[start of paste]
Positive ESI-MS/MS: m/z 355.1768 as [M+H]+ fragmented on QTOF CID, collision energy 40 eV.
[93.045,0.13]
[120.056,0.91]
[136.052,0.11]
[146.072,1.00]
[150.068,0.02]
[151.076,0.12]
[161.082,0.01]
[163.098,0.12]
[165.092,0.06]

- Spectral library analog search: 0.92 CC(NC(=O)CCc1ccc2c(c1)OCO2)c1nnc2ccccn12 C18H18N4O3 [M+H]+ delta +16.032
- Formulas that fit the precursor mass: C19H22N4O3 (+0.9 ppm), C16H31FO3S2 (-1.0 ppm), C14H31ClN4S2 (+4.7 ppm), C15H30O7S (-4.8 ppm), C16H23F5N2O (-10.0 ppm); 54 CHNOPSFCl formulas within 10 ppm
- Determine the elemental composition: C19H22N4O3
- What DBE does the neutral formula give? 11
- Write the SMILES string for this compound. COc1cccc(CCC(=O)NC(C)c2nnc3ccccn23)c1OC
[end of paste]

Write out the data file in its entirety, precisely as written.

Positive ESI-MS/MS: m/z 355.1768 as [M+H]+ fragmented on QTOF CID, collision energy 40 eV.
[93.045,0.13]
[120.056,0.91]
[136.052,0.11]
[146.072,1.00]
[150.068,0.02]
[151.076,0.12]
[161.082,0.01]
[163.098,0.12]
[165.092,0.06]

- Spectral library analog search: 0.92 CC(NC(=O)CCc1ccc2c(c1)OCO2)c1nnc2ccccn12 C18H18N4O3 [M+H]+ delta +16.032
- Formulas that fit the precursor mass: C19H22N4O3 (+0.9 ppm), C16H31FO3S2 (-1.0 ppm), C14H31ClN4S2 (+4.7 ppm), C15H30O7S (-4.8 ppm), C16H23F5N2O (-10.0 ppm); 54 CHNOPSFCl formulas within 10 ppm
- Determine the elemental composition: C19H22N4O3
- What DBE does the neutral formula give? 11
- Write the SMILES string for this compound. COc1cccc(CCC(=O)NC(C)c2nnc3ccccn23)c1OC